If you look when you enter Pima from the direction of Thatcher, you’ll see streetlights hanging over U.S. Highway 70 courtesy of poles fastened firmly to the sidewalk on the north and south sides of the highway.
If you’re lucky, when you pass the fourth pole from the east, on the north side of the highway, you’ll see as many as 20 or more rock doves (the kind of pigeons I recall growing up in Chicago) sitting quietly on the arm extending out over the street. Sometimes these birds are there, and other times they’re not. But when they’re there, they’re all but always sitting on the fourth light pole from the east on the north side. No kidding; these birds must really be creatures of habit . . . or friends who like spending time together, which is my expectation.
Rarely, they’re on another pole, and even less rarely, there are so many of these pigeons that some have to sit on other poles — even some on the south side of the highway.
The birds, it seems, talk quietly to one another and pay no attention to the cars passing under them.
I’m intrigued by this because I’ve only known one other group that met that regularly and almost always in the same place. Mary Lou’s family introduced me to these retired men as “Daddy’s coffee club.” “Daddy” referring to Jerry, my late father-in-law.
I met the coffee club one winter when Mary Lou and I came to Safford for Christmas break. One morning, Jerry asked me if I’d like to join him for coffee along with the other septa- and octogenarians at Jerry’s Restaurant, where they met each morning and afternoon.
Sounded like a plan to me, and so we headed off.
I don’t recall the names of the six or seven men who were there that morning (the number varied depending on who had what to do that day), but they all smiled broadly when we met, shaking my hand and telling me they’d all heard lies about the kind of person I was but they knew I was really OK. I told them I found that reassuring as they ushered me in to the booth’s seat next to the window and so farthest from the waitress when she appeared. I didn’t yet know why they wanted me in that seat, but I was pleased that I’d relieved myself at home before we left for Jerry’s because that allowed me to miss the ribbing I’d receive if I had to ask everyone on my side of the table to move so I could use the men’s room.
I also learned that the booth they were using was their booth, and the only time they used another is if someone, unaware of their tradition, was using it when they showed up. And then they found another one, vowing to show up earlier next time.
The waitress came and took our orders (mine was the only one she didn’t predict) by calling to each by name and recalling their usual orders. Only one or two orders, if I recall, needed to be revised, and that was because the guy ordering it had changed his mind that day. She took the orders, by the way, by shouting over the men’s conversations. I got the feeling that she’d developed this tactic over time since there was no way they’d quiet down, being, as they were, in multiple conversations simultaneously.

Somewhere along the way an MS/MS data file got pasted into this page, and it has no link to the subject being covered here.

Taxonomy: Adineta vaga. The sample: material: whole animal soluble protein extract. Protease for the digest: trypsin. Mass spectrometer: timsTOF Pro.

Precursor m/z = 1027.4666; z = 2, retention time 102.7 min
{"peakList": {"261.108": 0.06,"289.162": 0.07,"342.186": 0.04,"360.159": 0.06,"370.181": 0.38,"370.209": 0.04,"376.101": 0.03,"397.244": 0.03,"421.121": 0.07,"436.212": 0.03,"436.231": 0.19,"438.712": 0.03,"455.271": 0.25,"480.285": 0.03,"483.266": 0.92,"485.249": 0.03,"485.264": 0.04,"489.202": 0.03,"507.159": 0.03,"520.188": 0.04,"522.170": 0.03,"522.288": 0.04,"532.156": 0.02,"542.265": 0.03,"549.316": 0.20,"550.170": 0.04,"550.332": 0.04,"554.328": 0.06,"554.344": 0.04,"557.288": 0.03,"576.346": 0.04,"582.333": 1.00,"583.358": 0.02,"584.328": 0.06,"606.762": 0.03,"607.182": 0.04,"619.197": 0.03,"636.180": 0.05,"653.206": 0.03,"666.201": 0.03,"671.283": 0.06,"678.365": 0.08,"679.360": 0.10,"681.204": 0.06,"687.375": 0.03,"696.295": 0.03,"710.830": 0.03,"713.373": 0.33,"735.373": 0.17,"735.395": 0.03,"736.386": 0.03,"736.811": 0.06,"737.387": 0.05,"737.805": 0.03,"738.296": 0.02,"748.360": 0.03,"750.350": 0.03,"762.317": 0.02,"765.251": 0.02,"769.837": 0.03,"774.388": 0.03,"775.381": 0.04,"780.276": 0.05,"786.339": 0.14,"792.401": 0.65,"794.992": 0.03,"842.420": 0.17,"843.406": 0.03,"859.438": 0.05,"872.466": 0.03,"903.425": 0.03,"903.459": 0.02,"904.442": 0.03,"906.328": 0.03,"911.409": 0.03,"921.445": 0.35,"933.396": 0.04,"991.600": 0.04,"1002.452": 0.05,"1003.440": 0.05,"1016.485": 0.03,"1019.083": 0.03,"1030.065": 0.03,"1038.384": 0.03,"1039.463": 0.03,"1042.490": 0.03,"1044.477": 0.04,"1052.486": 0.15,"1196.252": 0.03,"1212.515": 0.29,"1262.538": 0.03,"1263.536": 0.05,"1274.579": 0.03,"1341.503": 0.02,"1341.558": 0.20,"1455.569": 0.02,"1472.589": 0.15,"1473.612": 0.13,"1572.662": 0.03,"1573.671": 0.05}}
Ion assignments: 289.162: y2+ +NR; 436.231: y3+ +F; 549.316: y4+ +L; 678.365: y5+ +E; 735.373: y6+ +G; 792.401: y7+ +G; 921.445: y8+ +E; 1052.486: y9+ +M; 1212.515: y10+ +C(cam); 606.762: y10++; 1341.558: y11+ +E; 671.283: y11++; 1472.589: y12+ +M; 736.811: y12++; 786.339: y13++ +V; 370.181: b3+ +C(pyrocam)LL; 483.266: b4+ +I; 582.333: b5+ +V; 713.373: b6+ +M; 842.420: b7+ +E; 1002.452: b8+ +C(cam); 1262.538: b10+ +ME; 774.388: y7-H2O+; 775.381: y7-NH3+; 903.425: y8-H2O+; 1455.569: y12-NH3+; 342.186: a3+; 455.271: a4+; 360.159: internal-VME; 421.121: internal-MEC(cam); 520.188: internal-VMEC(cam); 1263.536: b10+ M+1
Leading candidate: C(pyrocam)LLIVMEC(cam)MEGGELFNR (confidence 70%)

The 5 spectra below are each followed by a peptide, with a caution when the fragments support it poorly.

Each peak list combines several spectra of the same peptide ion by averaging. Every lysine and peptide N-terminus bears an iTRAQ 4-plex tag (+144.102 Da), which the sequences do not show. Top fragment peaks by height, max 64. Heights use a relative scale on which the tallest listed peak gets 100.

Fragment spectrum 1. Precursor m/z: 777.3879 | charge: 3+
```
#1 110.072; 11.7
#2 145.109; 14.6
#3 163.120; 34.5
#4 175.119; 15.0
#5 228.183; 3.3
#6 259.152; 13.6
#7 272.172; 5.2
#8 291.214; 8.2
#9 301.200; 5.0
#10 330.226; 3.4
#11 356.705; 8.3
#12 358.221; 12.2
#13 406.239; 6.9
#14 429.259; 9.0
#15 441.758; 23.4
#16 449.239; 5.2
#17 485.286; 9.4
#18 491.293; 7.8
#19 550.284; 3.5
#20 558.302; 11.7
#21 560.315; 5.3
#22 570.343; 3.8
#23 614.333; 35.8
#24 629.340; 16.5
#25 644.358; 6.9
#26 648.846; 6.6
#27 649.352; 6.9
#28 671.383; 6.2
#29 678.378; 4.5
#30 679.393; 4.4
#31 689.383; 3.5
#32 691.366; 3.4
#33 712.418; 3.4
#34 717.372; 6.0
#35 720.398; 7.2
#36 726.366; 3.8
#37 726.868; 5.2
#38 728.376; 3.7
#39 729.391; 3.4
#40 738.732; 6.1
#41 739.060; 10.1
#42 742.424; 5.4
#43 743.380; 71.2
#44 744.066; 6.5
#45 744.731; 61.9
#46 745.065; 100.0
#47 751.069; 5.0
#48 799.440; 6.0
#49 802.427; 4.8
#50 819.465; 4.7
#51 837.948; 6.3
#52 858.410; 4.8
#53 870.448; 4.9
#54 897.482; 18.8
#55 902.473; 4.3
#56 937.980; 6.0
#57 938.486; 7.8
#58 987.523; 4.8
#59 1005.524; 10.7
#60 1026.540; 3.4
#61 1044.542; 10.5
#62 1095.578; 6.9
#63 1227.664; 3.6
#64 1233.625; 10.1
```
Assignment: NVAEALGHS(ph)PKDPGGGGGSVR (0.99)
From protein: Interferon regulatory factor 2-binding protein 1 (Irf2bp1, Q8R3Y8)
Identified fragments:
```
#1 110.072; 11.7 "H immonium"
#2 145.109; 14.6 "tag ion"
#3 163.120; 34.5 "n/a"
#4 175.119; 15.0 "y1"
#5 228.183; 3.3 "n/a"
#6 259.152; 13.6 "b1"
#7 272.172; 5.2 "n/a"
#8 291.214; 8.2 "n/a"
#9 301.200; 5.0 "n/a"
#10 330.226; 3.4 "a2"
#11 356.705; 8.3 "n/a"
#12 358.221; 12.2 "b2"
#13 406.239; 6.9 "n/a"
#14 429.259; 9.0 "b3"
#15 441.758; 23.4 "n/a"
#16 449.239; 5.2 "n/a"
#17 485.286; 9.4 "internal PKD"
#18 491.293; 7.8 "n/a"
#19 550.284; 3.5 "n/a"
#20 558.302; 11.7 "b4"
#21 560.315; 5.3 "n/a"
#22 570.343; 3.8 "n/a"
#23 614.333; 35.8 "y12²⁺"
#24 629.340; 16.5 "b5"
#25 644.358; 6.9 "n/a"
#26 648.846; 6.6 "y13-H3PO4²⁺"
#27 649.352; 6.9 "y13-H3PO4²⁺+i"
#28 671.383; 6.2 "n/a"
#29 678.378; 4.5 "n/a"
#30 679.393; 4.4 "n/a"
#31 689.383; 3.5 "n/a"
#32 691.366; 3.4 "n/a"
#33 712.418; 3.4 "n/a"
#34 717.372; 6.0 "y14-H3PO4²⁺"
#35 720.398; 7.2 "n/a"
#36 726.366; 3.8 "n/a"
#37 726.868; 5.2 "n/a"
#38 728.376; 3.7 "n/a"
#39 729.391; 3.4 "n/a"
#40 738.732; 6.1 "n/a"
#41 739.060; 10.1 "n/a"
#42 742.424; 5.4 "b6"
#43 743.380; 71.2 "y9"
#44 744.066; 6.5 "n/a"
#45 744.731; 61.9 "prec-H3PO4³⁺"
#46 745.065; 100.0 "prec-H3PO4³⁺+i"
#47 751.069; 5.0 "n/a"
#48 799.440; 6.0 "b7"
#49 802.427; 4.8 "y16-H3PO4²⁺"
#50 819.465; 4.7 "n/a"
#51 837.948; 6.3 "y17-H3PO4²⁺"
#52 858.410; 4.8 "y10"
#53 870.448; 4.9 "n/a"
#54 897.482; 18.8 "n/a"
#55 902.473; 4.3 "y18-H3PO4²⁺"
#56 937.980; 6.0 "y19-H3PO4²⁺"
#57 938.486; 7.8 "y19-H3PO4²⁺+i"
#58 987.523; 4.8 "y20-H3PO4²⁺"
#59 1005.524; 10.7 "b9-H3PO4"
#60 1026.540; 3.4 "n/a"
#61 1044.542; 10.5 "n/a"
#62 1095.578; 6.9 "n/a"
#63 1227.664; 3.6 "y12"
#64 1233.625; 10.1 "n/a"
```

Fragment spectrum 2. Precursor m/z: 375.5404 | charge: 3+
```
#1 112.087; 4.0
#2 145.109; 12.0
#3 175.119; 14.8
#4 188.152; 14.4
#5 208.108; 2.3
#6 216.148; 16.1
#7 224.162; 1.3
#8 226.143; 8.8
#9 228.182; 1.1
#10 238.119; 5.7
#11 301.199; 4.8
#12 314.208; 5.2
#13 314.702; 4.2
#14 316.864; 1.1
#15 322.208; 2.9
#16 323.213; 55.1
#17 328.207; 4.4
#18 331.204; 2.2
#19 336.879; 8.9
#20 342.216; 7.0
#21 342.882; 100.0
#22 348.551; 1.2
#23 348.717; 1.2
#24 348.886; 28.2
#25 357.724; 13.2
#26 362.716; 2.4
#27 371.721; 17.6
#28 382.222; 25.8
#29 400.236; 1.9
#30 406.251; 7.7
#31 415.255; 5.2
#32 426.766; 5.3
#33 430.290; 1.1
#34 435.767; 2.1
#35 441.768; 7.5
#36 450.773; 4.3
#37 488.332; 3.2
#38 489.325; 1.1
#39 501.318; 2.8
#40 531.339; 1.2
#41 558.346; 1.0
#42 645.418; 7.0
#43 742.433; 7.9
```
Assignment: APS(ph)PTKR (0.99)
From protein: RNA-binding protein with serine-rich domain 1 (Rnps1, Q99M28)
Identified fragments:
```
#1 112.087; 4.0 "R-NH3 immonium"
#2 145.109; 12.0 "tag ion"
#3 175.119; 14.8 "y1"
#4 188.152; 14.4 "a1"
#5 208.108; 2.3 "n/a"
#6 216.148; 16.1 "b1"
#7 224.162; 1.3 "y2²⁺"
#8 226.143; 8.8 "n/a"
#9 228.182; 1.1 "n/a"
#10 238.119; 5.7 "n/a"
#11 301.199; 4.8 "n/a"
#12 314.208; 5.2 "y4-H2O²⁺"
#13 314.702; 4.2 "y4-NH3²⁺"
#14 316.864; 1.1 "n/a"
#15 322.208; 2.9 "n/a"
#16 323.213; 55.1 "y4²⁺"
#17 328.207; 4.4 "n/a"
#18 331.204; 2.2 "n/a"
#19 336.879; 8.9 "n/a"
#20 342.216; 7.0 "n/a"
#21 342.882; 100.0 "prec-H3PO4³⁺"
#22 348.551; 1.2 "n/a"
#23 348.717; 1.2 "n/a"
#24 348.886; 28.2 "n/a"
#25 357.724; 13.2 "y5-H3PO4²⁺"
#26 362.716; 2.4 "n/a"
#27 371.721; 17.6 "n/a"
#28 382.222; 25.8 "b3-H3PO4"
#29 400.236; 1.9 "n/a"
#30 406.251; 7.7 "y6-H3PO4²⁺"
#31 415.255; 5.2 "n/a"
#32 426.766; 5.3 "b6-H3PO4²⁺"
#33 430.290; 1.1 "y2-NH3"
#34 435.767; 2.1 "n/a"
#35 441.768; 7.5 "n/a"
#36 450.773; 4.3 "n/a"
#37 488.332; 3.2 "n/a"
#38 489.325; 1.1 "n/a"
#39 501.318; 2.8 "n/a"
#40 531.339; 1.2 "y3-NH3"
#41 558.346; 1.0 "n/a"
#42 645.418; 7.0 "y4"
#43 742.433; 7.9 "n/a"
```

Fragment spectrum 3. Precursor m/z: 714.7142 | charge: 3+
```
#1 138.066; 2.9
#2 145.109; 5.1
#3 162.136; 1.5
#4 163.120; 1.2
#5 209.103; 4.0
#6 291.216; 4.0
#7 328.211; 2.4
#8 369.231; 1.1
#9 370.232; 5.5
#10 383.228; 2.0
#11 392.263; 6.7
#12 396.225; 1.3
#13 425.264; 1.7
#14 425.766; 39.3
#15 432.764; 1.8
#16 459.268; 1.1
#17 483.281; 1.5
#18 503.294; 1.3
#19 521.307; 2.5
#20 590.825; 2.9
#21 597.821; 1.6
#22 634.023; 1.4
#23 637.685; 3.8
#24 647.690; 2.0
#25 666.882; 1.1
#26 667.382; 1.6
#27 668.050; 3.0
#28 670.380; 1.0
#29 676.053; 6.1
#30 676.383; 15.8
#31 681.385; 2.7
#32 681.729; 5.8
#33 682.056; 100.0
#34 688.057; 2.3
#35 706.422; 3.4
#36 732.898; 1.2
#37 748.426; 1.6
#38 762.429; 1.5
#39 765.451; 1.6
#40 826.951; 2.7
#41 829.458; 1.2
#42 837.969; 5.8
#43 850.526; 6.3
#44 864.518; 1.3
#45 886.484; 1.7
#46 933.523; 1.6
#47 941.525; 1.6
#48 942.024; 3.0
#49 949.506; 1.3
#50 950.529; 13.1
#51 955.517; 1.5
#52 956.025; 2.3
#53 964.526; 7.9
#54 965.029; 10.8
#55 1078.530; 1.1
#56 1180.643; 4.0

The only one whose name I recall is Doc Harries, then a recently retired Arizona state veterinarian. He’d traveled all over the state examining cattle and pigs to be sold, inspecting chicken-raising facilities and so on. I was intrigued that this meant he’d been issued (what looked to me like) mummy sleeping bags left over from WWII. Subsequently, he gave me two of them, one of which I still use, lovingly.
The high point of the morning arrived when the waitress came with the bill. The men each told her they wanted the bill, and so, using a windup and delivery I’m sure she’d long ago developed, she threw the bill high over the center of the table where all the septa- and octogenarians fought over it as it floated tableward. I noticed that she’d long since turned and left the table by the time one of them snagged the bill.
I also noticed that each of them discouraged me when I offered to leave the tip.
So I decided that the next time I joined the coffee club for coffee, by gory, I’d get the bill. And I did.
On that occasion, and while everyone was munching their sweet rolls and drinking their coffee, I asked to be excused (meaning that the men on my side of the booth had to get out of their seats when I left and again when I returned) from the men’s room. And on the way back, I gave the waitress my credit card and asked her to return it to me along with the receipt to sign, and she agreed.
So when my new friends called for the bill, they were surprised to find it had been paid — tip and all. “Who did it?” they demanded to know, and when the waitress told them, they forgot my name and began calling me “Out of town money” which they all thought was hysterical. I didn’t feel badly, either.
Now, 15-plus years later, all the coffee clubbers are gone, the only thing left behind being the booth at Jerry’s Restaurant where they met, twice daily, for God knows how many years. And I’m left missing them and the joyful low-keyed ruckus they shared twice daily.
I’m reminded of them almost every time I drive under the fourth streetlight from the east on U.S. Highway 70 in Pima. Much of the time, the birds are there, and only rarely are they on a pole other than the fourth — I suspect because their usual pole was already occupied by other birds when the pigeons arrived. The only thing I don’t know about those birds is how they decide who gets the bill.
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